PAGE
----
Jimmy Olsen One Shot

Jimmy Olsen One Shot by Nick Spenser and Rob DeSilva

It generally takes a while for me to read a regular comic book. I tend to wait for the trade for most items, and other than a general interest in what Grant Morrison is doing with the Bat books in DC and seeing what is happening with Brubaker’s run on Captain America, I’m not reading many American comic books. So this is why it took me so long to read the Jimmy Olsen one shot issue that was published in May. I’m a little disappointed that many of the comics I end up liking seem to be limited runs or quickly canceled. Spenser’s Jimmy Olsen is a thoughtful updating of the character that keeps intact much of the Silver Age wackiness of the character. The Jimmy Olsen stories I’ve read the most were the ones where he hung out with the Legion of Superheroes, reprinted in those Archie Digest sized editions of superhero comics that came out in the 80s. So my main associations about Jimmy are:

1) He is the type of man who thinks a purple smoking jacket is really swank and has an illogical devotion to bowties
2) He is unlucky in love
3) He accepts being transformed into wacky alternate version of himself pretty easily

So when I saw the opening scene of this comic with Jimmy acting extremely nonchalant about being kidnapped by a mad scientist genie, I experienced a moment of happy recognition similar to the feeling I got when I saw Jimmy casually putting down a jet pack in the background of a panel from All-Star Superman. As one might expect someone whose best friend is the most powerful man on earth, being kidnapped by a angry genie is basically the equivalent of making a quick run down to the corner store for milk and newspapers for Jimmy. While he isn’t particularly concerned about hostile alien invasions, the things that get to Jimmy the most are the everyday struggles with his job and his girlfriend breaking up with him. This series took the opportunity to introduce Chloe Sullivan into the comic books, and while I’m not really familiar with the character on Smallville, she makes a good counterpoint for Jimmy. He’s traditional media, she does all her reporting on the Internet. He thinks he’s clever, she’s a little quicker than him.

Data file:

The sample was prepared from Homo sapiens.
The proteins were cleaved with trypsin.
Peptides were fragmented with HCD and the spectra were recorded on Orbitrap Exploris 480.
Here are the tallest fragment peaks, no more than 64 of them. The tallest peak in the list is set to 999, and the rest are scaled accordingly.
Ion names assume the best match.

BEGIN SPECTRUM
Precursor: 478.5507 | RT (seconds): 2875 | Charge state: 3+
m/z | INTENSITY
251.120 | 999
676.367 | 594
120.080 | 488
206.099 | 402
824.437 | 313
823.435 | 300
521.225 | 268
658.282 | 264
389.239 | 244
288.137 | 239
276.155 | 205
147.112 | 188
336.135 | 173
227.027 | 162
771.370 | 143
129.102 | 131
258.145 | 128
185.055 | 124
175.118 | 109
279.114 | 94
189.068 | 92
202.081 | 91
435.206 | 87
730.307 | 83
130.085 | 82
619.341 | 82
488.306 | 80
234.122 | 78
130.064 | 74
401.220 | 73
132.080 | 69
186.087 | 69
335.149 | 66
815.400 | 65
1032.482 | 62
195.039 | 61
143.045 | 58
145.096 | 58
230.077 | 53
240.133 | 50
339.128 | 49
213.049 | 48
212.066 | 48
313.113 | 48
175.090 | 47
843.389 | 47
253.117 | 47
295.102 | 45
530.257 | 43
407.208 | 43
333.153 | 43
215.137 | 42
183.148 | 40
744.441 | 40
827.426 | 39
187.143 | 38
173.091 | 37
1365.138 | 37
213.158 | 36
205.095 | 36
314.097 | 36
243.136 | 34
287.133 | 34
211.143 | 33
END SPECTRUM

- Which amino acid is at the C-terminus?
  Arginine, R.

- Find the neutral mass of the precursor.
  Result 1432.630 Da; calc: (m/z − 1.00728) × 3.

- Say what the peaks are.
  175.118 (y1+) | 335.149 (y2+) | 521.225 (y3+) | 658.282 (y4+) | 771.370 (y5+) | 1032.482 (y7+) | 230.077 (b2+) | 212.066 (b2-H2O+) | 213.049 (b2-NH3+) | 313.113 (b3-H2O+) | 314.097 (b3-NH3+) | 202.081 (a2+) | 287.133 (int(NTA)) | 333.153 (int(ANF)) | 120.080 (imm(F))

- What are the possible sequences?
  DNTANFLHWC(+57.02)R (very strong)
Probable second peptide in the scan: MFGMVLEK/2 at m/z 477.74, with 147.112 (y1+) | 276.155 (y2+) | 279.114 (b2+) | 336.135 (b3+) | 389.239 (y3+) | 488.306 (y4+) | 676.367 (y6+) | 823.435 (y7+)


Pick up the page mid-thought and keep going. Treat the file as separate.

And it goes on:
Spenser’s dialogue is smart, one of Jimmy’s friends accuses him of “Cusacking all over our VIP table” when Jimmy is moping post-breakup. DeSilva’s art is attractive, and I enjoyed all the little cameos and references that were included in the series. What won me over as a comic book fan and a knitter was this:

I do not see why a destructive alien princess wouldn’t jump at the chance to shop at the Yarn Barn with Supergirl, but that is her loss. With all of the reboots and grim stuff going on in mainstream comic books today, it was nice to read a comic that was simply charming and well-executed. I’m sad that this didn’t turn into a regular series, but I will just hoard and reread this issue.